Typical VM workload and capacity is used by Embotics® vCommander™ to calculate the remaining capacity on hosts and clusters, and to determine which resources constrain that capacity. By default, some values have been provided based on performance modeling metrics Embotics has gathered from our labs and customer environments. CPU, memory and storage are all considered when evaluating capacity.
You can also choose to automatically include new datastores in capacity calculation or not, based on your preference.
Configuring the Global VM Workload
The default values used to calculate the global VM workload are:
- CPU – 0.5 GHz
- Memory – 0.5 GB
- Storage – 8.0 GB
If you have previously profiled the performance of VMs in your environment, or want to proceed with more or less conservative values, you can update the values by following the procedure below.
- Under the Configuration menu, choose System Configuration.
- Switch to the Capacity tab.
- Click Edit.
- Enter values as appropriate and click OK.
Overriding VM Workload for Hosts and Clusters
You can also update the VM workload information for specific hosts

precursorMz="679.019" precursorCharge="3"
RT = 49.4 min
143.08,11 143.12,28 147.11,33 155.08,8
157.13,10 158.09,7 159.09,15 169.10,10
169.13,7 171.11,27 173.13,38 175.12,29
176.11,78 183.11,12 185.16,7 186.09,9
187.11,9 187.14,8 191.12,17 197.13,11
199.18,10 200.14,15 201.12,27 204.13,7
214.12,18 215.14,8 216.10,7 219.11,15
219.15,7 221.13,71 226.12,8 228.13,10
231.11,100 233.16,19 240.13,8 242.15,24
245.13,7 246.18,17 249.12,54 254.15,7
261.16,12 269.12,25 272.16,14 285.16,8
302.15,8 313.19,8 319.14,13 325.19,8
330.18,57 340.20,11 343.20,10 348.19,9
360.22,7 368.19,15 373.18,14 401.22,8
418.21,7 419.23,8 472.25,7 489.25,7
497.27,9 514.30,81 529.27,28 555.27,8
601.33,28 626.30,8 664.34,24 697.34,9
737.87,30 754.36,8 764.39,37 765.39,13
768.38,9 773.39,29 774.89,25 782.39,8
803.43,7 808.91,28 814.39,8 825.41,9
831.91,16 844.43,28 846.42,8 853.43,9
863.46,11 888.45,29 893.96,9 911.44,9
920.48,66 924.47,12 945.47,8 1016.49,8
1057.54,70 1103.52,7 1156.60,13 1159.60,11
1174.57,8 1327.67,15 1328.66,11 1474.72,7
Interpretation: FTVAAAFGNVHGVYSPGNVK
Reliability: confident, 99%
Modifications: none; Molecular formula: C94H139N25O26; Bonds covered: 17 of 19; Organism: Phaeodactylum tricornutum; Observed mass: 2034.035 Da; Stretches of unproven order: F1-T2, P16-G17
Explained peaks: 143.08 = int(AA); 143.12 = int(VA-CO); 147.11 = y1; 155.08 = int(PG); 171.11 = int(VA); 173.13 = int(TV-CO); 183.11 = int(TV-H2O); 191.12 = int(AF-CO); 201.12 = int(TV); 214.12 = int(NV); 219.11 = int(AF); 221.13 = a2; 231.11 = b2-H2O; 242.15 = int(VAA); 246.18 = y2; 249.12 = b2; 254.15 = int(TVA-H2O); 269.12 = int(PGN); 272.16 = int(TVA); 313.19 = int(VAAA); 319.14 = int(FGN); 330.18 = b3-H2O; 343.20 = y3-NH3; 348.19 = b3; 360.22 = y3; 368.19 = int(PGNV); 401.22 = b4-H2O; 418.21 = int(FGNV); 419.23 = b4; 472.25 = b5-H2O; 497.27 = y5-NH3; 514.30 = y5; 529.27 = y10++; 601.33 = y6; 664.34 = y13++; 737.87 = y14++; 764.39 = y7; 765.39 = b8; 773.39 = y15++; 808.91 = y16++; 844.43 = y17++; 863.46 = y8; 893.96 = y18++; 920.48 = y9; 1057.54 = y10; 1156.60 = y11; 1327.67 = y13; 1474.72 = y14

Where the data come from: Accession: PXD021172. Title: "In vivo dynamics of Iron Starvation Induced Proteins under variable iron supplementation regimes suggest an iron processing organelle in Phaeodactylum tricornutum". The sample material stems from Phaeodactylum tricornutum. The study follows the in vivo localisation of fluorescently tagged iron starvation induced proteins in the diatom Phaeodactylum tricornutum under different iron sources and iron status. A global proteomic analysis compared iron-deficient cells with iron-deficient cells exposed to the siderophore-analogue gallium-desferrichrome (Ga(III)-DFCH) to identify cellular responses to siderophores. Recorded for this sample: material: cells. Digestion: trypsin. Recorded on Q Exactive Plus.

and clusters. Doing so overrides the global values, so only the
specified values will be considered in any capacity calculation.
Overriding the values for a host or cluster has no impact on the global
values, or values specified for other hosts or clusters.
When doing so, the averages can be calculated based on the activity over the last 7 days.
- Using the Operational view, right-click the host or cluster for which you want to override the workload values.
- Choose Set VM Workload.
- Select Use Overridden VM Workload.
- Click Calculate Average to have vCommander use the data from the last 7 days to populate the fields. Alternatively, enter values for CPU, Memory and Storage that suit your needs.
- Click OK.
Understanding the Impact on Deployment
The typical workload values are used in conjunction with your choice
of how to select deployment targets, using either their average capacity
or peak capacity.
For example, on the target page of the wizard shown above, Embotics
vCommander displays the capacity remaining and constraining resource
based on the average capacity of the VMs currently residing on the
So, the average CPU, memory, and storage utilization is used to
figure out how much of the host’s resources are already consumed. The
remaining resources are then compared to the typical VM workload
numbers, set globally or overridden for the host, and the remaining
capacity is presented.
In the example above, using average values estimates that there is
enough room left for 6 more VMs. Using peak values reduces that to
enough room for 5 VMs. In both cases, the resource constraining the
estimates most is CPU.